Muni (saint)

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Muni (Sanskrit मुनि , "silent",[1] the "Mauna" - pause) – a term for types of ancient Indian sages and hermits or ancient Indian ascetics.[2] Sages of this type are said to know the truth of existence not on the basis of scientific texts but through self-realization.[1]

The words "Bu-dhe" (the Buddha) and "Sa-kya-mu-nī " ("Sage of the Shakyas") in the Brahmi script, on Ashoka's Rummindei Minor Pillar Edict (circa 250 BCE).

BuddhismEdit

In Buddhism the term "Muni" is used as a title of Gautama Buddha — who, being born among the tribe of the Shakyas, is called Śākyamuni (sage of the Shakyas).[3] Various other titles like Munindra(Sanskrit; Pali: Muninda; meaning "lord of Munis"), Munivar(Greatest among Munis), Muniraj(King of Munis), Muniśvara(Sanskrit; Pali: Munissaro; meaning "god of Munis") Mahamuni(The greatest Muni) are also given to the Buddhas. The Mahamuni temple in Mandalay, Myanmar is named after the title of the Buddha.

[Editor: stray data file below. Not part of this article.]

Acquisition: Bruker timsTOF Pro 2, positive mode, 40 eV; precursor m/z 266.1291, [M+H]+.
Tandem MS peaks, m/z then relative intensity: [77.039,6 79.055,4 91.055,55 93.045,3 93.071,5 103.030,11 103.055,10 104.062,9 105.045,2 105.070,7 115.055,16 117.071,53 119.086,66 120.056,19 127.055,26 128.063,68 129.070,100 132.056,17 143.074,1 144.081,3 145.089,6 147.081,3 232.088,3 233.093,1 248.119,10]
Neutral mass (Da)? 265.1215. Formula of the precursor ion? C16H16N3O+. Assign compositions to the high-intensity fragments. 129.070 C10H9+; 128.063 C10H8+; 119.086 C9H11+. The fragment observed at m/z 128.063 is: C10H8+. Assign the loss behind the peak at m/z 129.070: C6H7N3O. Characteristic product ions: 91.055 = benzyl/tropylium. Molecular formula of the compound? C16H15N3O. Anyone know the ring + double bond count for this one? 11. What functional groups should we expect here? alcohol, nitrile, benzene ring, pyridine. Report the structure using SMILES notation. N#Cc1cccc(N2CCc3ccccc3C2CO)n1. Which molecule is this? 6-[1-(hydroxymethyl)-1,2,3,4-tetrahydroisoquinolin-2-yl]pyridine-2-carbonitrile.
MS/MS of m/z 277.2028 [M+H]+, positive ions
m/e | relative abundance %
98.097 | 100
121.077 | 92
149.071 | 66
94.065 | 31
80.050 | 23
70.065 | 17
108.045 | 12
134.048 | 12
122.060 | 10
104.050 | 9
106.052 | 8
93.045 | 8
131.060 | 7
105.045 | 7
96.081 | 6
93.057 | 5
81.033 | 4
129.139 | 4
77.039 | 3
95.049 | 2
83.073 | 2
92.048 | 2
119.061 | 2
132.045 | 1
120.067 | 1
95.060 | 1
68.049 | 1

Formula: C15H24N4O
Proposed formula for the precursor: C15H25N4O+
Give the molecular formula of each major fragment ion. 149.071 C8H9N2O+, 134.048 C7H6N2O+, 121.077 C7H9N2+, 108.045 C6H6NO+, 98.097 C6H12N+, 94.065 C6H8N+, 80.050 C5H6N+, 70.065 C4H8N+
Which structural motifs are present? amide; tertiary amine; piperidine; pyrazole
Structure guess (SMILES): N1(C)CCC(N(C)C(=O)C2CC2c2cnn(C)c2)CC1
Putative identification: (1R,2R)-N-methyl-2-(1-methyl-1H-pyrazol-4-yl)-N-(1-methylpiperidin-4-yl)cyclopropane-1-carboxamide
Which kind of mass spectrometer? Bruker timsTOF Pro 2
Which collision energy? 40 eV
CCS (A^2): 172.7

HinduismEdit

  1. kaṣtha tapasvin - ascetics permanently residing in stillness
  2. Jivanmukta - those liberated for life in a physical body

See alsoEdit

ReferencesEdit

  1. ^ a b Marta Kudelska: Dlaczego istnieje raczej "Ja" niż "to"?
  2. ^ Muni.
  3. ^ Buswell, Robert E. Jr.; Lopez, Donald S. Jr. (2013). The Princeton Dictionary of Buddhism. Princeton University Press. p. 741. ISBN 9781400848058.
  4. ^ Muni.
  5. ^ ( 6.7.3 )

External linksEdit